Over the past two weeks I have explored the natural area around Puerto Villamil on the island of Isabela in the Galapagos. Through many field activities to a variety of locations I was able to gain a broader understanding of the ecosystems in the Galapagos and the current status of the species that live in those ecosystems. Fishing, snorkeling, walking, and other modes of exploration were utilized in order to view the habitats in as many ways as possible and earn a deeper understanding of this region. There are a wide variety of charismatic megafauna along with other smaller organisms that can be easily viewed and observed without looking extensively for them. It is important to understand where they are and what they are doing along with their conservation status so that scientists can know what their status is and how best to help conserve them if they need it. Visitors should also educate themselves about these animals in order to gain respect for them and educate others to also protect and conserve the entire Galapagos environment.
Loberia Chica is a small lagoon located near Tintoreras, a rocky islet near the port in Puerto Villamil. The bay is semi-protected from the open ocean by lava rock formations below the surface of the water and mangroves above. I have been snorkeling three times in this location during my stay in Puerto Villamil and have been able to watch the progression through this hot, rainy season that is present from January to May. In January, large numbers of green sea turtles gathered in this area to feed. They gather in this place in order to mate in the open water of the port, but many can be found feeding on algae in Loberia Chica. In January, around 20 individuals were seen in this area feeding on Ulva. On March 8, 2011, only a solitary female was observed. Most turtles will tolerate being watched as long as they are given enough room to move from one group of algae to the next. They will continue their eating and breathing behavior patterns even when humans are close by. Some of these sea turtles show an interest in humans and will approach and hold eye contact for an extended period of time.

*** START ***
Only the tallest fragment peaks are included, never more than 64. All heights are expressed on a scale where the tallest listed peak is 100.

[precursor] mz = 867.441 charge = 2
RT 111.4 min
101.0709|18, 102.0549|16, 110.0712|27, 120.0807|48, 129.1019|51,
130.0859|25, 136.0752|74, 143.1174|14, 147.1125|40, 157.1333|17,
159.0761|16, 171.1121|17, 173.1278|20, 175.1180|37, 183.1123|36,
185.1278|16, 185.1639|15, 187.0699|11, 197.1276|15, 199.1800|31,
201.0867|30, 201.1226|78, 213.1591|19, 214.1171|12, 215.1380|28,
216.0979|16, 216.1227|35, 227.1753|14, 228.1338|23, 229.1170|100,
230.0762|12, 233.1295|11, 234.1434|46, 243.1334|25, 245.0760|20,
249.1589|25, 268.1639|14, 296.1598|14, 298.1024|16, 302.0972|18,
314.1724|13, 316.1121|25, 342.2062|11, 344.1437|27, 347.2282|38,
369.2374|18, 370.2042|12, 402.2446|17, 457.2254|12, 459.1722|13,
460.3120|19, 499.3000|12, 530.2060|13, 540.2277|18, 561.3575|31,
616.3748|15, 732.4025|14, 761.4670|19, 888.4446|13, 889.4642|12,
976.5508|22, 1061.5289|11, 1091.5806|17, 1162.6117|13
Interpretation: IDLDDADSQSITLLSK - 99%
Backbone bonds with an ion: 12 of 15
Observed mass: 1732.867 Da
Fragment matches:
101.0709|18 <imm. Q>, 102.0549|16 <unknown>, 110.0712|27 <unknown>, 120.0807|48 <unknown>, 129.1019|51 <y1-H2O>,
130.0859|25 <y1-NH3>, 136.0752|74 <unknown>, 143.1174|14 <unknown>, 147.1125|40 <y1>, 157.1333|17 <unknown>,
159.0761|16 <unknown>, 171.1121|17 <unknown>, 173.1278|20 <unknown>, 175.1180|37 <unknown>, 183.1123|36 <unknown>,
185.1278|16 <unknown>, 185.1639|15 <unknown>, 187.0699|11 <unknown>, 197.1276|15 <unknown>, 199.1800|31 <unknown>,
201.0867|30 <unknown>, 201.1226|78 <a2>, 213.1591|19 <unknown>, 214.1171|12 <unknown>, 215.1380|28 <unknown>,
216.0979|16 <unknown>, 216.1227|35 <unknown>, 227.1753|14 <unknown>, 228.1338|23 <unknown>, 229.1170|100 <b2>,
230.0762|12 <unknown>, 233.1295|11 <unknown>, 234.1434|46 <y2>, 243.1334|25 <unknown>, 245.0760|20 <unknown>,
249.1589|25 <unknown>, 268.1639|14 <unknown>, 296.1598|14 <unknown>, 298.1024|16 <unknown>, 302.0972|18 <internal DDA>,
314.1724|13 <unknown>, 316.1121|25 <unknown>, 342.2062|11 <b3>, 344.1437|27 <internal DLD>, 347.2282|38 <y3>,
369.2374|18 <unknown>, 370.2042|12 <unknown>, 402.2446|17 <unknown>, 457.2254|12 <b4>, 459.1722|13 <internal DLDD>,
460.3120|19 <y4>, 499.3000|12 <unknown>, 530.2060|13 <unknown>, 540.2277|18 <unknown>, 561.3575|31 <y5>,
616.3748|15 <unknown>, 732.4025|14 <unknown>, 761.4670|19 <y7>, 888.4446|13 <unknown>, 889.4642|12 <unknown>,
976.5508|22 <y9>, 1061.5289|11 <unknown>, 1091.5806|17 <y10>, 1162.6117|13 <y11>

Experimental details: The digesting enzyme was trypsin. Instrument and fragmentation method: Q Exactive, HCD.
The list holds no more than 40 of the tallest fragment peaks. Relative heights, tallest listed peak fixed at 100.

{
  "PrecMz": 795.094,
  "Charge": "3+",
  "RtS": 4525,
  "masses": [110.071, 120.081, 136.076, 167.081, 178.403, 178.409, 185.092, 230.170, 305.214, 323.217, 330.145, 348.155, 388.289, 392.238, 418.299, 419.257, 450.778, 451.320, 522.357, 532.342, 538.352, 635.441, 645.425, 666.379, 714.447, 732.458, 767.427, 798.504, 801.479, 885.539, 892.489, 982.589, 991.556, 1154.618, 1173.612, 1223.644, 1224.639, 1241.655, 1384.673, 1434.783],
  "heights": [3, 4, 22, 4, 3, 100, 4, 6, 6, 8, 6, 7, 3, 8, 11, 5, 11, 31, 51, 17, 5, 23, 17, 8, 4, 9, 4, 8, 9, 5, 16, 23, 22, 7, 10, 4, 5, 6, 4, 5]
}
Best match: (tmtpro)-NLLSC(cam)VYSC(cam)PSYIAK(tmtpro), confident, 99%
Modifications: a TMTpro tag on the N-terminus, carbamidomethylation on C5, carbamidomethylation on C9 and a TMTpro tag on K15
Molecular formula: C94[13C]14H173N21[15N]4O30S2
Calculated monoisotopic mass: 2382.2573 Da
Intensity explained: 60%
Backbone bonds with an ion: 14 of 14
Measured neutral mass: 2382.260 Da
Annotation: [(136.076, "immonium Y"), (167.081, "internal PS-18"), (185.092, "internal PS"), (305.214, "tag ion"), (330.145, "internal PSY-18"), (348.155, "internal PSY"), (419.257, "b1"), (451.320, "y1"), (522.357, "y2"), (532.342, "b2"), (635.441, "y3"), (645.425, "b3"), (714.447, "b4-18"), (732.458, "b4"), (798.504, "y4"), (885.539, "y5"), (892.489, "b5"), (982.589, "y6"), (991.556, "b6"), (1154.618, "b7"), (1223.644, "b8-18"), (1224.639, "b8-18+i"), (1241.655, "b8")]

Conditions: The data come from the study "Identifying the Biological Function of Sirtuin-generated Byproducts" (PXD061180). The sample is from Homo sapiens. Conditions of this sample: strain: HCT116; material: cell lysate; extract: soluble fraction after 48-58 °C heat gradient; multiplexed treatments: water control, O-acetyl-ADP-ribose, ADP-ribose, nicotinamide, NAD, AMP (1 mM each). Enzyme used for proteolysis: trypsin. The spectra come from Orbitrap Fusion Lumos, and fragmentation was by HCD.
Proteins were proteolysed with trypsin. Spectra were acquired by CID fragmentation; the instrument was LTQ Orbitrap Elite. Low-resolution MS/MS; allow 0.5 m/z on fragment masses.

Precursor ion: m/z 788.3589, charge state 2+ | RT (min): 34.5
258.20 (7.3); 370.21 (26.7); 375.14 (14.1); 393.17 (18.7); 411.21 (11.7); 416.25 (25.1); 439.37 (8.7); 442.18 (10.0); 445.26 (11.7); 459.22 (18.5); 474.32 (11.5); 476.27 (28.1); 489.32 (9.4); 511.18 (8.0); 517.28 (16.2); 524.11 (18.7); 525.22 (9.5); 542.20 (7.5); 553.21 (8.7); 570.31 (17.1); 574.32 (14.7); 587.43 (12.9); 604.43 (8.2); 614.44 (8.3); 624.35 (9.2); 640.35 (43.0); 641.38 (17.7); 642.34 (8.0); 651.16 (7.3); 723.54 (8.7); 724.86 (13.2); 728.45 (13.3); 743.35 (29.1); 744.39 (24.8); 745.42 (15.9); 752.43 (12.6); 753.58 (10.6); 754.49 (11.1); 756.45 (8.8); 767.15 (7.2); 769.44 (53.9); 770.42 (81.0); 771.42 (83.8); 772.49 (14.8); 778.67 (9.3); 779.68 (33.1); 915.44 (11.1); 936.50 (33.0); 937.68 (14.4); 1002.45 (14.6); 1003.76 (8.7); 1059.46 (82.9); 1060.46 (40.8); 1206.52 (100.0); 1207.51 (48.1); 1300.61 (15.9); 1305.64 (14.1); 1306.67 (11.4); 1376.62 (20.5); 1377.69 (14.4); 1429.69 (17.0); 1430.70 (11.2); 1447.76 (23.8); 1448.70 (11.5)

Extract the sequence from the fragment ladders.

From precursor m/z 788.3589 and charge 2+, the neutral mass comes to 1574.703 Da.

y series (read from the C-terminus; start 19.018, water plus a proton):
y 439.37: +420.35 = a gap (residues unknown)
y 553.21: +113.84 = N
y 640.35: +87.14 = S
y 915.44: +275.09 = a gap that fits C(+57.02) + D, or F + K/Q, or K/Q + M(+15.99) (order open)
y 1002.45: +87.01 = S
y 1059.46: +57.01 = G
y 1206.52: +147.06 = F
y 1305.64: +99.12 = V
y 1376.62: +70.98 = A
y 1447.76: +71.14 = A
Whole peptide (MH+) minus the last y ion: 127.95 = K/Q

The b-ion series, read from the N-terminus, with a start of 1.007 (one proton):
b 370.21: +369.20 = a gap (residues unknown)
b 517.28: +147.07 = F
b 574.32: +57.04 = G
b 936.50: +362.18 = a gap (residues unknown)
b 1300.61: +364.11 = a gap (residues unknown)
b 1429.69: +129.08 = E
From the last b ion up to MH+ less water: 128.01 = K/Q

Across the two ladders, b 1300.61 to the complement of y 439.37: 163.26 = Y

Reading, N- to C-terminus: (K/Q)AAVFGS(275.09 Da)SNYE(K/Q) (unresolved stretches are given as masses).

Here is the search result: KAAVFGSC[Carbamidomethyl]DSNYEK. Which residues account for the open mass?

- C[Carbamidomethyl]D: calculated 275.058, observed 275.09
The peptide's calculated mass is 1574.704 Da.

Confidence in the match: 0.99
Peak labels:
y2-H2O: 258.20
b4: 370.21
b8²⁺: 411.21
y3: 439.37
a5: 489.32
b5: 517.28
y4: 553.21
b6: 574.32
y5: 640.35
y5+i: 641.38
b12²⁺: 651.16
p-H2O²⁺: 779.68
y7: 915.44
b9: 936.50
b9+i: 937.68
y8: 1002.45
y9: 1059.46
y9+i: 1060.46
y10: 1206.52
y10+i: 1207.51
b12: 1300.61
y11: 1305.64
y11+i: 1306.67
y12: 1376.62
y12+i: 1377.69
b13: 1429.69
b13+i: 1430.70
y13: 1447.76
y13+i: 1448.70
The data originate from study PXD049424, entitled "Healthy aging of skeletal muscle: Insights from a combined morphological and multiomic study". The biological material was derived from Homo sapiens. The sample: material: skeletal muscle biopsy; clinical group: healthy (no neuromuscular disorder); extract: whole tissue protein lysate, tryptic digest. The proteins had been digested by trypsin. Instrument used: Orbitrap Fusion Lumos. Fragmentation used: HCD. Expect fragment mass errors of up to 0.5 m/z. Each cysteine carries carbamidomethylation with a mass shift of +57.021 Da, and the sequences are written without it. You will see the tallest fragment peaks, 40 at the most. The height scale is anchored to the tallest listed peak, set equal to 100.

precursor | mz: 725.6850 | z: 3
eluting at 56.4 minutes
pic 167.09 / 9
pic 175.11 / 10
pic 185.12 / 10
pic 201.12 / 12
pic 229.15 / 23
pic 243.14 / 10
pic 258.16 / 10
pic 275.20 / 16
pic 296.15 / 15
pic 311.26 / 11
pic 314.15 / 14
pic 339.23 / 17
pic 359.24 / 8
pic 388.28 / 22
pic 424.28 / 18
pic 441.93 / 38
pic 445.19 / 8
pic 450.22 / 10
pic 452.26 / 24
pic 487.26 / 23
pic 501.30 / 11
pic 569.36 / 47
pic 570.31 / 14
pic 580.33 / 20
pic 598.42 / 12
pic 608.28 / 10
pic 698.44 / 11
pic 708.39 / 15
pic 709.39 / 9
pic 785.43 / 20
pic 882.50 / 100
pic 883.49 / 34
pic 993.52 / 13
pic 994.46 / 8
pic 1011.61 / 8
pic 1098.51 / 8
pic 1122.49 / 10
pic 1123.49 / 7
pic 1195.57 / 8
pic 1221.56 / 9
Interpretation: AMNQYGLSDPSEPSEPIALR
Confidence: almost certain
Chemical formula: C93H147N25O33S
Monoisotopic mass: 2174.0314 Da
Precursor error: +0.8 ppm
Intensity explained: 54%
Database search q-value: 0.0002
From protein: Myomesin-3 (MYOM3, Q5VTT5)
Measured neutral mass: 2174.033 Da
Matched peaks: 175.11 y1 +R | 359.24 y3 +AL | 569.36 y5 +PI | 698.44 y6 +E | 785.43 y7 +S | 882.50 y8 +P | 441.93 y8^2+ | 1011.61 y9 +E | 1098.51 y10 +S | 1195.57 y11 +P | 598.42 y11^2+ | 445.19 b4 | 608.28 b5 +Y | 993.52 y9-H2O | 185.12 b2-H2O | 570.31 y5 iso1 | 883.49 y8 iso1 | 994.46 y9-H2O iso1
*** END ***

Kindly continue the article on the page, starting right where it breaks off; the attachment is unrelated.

The Green Sea Turtle is the only species of sea turtle that is known to lay eggs on the beaches of the Galapagos. This species does not become sexually mature until age 26-40, making them vulnerable to changes in population. If a large number of sea turtles are killed, or the population is reduced, there will be very few reproducing adults left to repopulate. This slow life history makes them especially vulnerable to overharvesting and bycatch which still occurs in some countries. The biggest threat to the turtles in the Galapagos is the destruction of their nests and eggs which gives them a status of endangered with the IUCN Red List. Cats, feral pigs, and fire ants are predators that will dig up a freshly laid sea turtle nest and eat the eggs and young. If the turtles hatch during the day, they are also vulnerable to frigate bird predation. About 1400 females a year nest in the Galapagos, and I have witnessed females coming to shore in order to lay their eggs on the beach right outside the reaches of town in Puerto Villamil. One female that I observed on March 12, 2011 had made her way from the water to the sandy road and was moving down the road to find a spot to bury her eggs. She was a smaller female so it may have been her first time laying eggs and she did not know the right location. I followed her tracks and she had been walking down the road of unsuitable habitat for a long time. In the morning if you walk the beach, you will see tracks that look like they originated from a snowmobile and these tracks lead to a large mound under which the eggs are buried. It is important to protect these nests because the Green Sea Turtles are an endangered species and young turtles are constantly needed to increase the population and add genes to the gene pool. Unfortunately, the benefits of saving eggs and young turtles are not seen for decades because it takes the females so long to mature and lay eggs of their own.